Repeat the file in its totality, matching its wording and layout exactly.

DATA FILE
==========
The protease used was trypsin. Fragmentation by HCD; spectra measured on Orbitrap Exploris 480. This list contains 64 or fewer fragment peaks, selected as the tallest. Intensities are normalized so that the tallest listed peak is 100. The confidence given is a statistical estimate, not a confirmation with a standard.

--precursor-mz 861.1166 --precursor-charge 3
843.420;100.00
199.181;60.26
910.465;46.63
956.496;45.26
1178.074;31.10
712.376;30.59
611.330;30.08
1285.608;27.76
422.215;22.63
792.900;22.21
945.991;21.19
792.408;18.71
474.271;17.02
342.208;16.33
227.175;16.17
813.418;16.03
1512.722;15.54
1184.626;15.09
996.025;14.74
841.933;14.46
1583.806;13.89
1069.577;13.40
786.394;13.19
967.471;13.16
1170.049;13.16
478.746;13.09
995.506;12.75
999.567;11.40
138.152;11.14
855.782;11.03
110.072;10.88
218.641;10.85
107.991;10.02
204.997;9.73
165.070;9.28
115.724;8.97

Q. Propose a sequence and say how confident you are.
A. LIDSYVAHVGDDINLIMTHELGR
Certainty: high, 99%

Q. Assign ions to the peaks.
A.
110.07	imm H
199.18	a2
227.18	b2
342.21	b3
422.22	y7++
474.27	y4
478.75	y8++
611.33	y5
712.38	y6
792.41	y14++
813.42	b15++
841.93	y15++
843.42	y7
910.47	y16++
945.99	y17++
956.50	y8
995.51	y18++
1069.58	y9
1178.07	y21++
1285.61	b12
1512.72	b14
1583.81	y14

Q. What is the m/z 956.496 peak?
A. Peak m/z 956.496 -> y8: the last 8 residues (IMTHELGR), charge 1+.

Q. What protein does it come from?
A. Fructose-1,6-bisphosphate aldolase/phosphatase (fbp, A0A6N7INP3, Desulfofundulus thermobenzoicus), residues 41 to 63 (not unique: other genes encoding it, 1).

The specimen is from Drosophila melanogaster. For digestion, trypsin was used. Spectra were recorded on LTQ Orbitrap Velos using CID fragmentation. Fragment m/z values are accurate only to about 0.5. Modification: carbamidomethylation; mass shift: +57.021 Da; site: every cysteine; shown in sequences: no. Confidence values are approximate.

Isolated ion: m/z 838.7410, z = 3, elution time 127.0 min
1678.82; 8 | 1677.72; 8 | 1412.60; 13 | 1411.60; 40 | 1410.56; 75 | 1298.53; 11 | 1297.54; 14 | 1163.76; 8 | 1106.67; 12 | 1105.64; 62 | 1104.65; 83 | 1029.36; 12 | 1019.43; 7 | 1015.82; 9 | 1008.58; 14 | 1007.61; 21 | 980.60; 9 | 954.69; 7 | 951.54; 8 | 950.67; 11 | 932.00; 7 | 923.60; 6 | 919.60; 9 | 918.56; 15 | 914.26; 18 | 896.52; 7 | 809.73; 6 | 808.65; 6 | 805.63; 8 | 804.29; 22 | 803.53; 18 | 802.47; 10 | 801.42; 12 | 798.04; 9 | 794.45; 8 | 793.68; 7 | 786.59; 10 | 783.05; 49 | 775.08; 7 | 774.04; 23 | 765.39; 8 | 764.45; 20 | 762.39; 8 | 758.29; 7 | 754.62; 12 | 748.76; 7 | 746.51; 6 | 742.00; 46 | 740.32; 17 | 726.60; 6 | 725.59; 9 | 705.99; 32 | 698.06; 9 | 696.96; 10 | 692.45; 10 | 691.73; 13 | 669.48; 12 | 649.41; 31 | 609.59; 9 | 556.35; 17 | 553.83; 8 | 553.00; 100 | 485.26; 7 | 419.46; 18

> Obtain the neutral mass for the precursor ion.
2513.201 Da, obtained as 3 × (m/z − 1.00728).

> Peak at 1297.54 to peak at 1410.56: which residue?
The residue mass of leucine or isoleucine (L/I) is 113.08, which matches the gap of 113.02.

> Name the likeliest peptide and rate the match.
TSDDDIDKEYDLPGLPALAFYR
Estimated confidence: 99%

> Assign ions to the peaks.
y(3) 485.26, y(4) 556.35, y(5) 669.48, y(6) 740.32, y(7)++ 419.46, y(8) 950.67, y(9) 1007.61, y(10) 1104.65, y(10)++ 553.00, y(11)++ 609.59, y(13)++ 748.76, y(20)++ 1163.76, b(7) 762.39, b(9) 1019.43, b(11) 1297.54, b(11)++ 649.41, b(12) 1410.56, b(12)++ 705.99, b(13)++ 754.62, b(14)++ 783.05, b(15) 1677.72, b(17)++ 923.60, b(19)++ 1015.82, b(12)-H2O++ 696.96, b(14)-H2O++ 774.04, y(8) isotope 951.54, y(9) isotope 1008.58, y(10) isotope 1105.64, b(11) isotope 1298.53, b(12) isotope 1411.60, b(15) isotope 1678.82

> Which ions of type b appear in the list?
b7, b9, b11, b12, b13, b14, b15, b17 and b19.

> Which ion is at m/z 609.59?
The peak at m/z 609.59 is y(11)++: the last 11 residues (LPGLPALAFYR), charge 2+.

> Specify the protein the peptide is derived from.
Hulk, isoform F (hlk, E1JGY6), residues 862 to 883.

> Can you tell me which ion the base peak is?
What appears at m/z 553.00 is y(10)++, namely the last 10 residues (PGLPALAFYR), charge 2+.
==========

The protease used was trypsin. Fragmentation by HCD; spectra measured on Orbitrap Exploris 480. This list contains 64 or fewer fragment peaks, selected as the tallest. Intensities are normalized so that the tallest listed peak is 100. The confidence given is a statistical estimate, not a confirmation with a standard.

--precursor-mz 861.1166 --precursor-charge 3
843.420;100.00
199.181;60.26
910.465;46.63
956.496;45.26
1178.074;31.10
712.376;30.59
611.330;30.08
1285.608;27.76
422.215;22.63
792.900;22.21
945.991;21.19
792.408;18.71
474.271;17.02
342.208;16.33
227.175;16.17
813.418;16.03
1512.722;15.54
1184.626;15.09
996.025;14.74
841.933;14.46
1583.806;13.89
1069.577;13.40
786.394;13.19
967.471;13.16
1170.049;13.16
478.746;13.09
995.506;12.75
999.567;11.40
138.152;11.14
855.782;11.03
110.072;10.88
218.641;10.85
107.991;10.02
204.997;9.73
165.070;9.28
115.724;8.97

Q. Propose a sequence and say how confident you are.
A. LIDSYVAHVGDDINLIMTHELGR
Certainty: high, 99%

Q. Assign ions to the peaks.
A.
110.07	imm H
199.18	a2
227.18	b2
342.21	b3
422.22	y7++
474.27	y4
478.75	y8++
611.33	y5
712.38	y6
792.41	y14++
813.42	b15++
841.93	y15++
843.42	y7
910.47	y16++
945.99	y17++
956.50	y8
995.51	y18++
1069.58	y9
1178.07	y21++
1285.61	b12
1512.72	b14
1583.81	y14

Q. What is the m/z 956.496 peak?
A. Peak m/z 956.496 -> y8: the last 8 residues (IMTHELGR), charge 1+.

Q. What protein does it come from?
A. Fructose-1,6-bisphosphate aldolase/phosphatase (fbp, A0A6N7INP3, Desulfofundulus thermobenzoicus), residues 41 to 63 (not unique: other genes encoding it, 1).

The specimen is from Drosophila melanogaster. For digestion, trypsin was used. Spectra were recorded on LTQ Orbitrap Velos using CID fragmentation. Fragment m/z values are accurate only to about 0.5. Modification: carbamidomethylation; mass shift: +57.021 Da; site: every cysteine; shown in sequences: no. Confidence values are approximate.

Isolated ion: m/z 838.7410, z = 3, elution time 127.0 min
1678.82; 8 | 1677.72; 8 | 1412.60; 13 | 1411.60; 40 | 1410.56; 75 | 1298.53; 11 | 1297.54; 14 | 1163.76; 8 | 1106.67; 12 | 1105.64; 62 | 1104.65; 83 | 1029.36; 12 | 1019.43; 7 | 1015.82; 9 | 1008.58; 14 | 1007.61; 21 | 980.60; 9 | 954.69; 7 | 951.54; 8 | 950.67; 11 | 932.00; 7 | 923.60; 6 | 919.60; 9 | 918.56; 15 | 914.26; 18 | 896.52; 7 | 809.73; 6 | 808.65; 6 | 805.63; 8 | 804.29; 22 | 803.53; 18 | 802.47; 10 | 801.42; 12 | 798.04; 9 | 794.45; 8 | 793.68; 7 | 786.59; 10 | 783.05; 49 | 775.08; 7 | 774.04; 23 | 765.39; 8 | 764.45; 20 | 762.39; 8 | 758.29; 7 | 754.62; 12 | 748.76; 7 | 746.51; 6 | 742.00; 46 | 740.32; 17 | 726.60; 6 | 725.59; 9 | 705.99; 32 | 698.06; 9 | 696.96; 10 | 692.45; 10 | 691.73; 13 | 669.48; 12 | 649.41; 31 | 609.59; 9 | 556.35; 17 | 553.83; 8 | 553.00; 100 | 485.26; 7 | 419.46; 18

> Obtain the neutral mass for the precursor ion.
2513.201 Da, obtained as 3 × (m/z − 1.00728).

> Peak at 1297.54 to peak at 1410.56: which residue?
The residue mass of leucine or isoleucine (L/I) is 113.08, which matches the gap of 113.02.

> Name the likeliest peptide and rate the match.
TSDDDIDKEYDLPGLPALAFYR
Estimated confidence: 99%

> Assign ions to the peaks.
y(3) 485.26, y(4) 556.35, y(5) 669.48, y(6) 740.32, y(7)++ 419.46, y(8) 950.67, y(9) 1007.61, y(10) 1104.65, y(10)++ 553.00, y(11)++ 609.59, y(13)++ 748.76, y(20)++ 1163.76, b(7) 762.39, b(9) 1019.43, b(11) 1297.54, b(11)++ 649.41, b(12) 1410.56, b(12)++ 705.99, b(13)++ 754.62, b(14)++ 783.05, b(15) 1677.72, b(17)++ 923.60, b(19)++ 1015.82, b(12)-H2O++ 696.96, b(14)-H2O++ 774.04, y(8) isotope 951.54, y(9) isotope 1008.58, y(10) isotope 1105.64, b(11) isotope 1298.53, b(12) isotope 1411.60, b(15) isotope 1678.82

> Which ions of type b appear in the list?
b7, b9, b11, b12, b13, b14, b15, b17 and b19.

> Which ion is at m/z 609.59?
The peak at m/z 609.59 is y(11)++: the last 11 residues (LPGLPALAFYR), charge 2+.

> Specify the protein the peptide is derived from.
Hulk, isoform F (hlk, E1JGY6), residues 862 to 883.

> Can you tell me which ion the base peak is?
What appears at m/z 553.00 is y(10)++, namely the last 10 residues (PGLPALAFYR), charge 2+.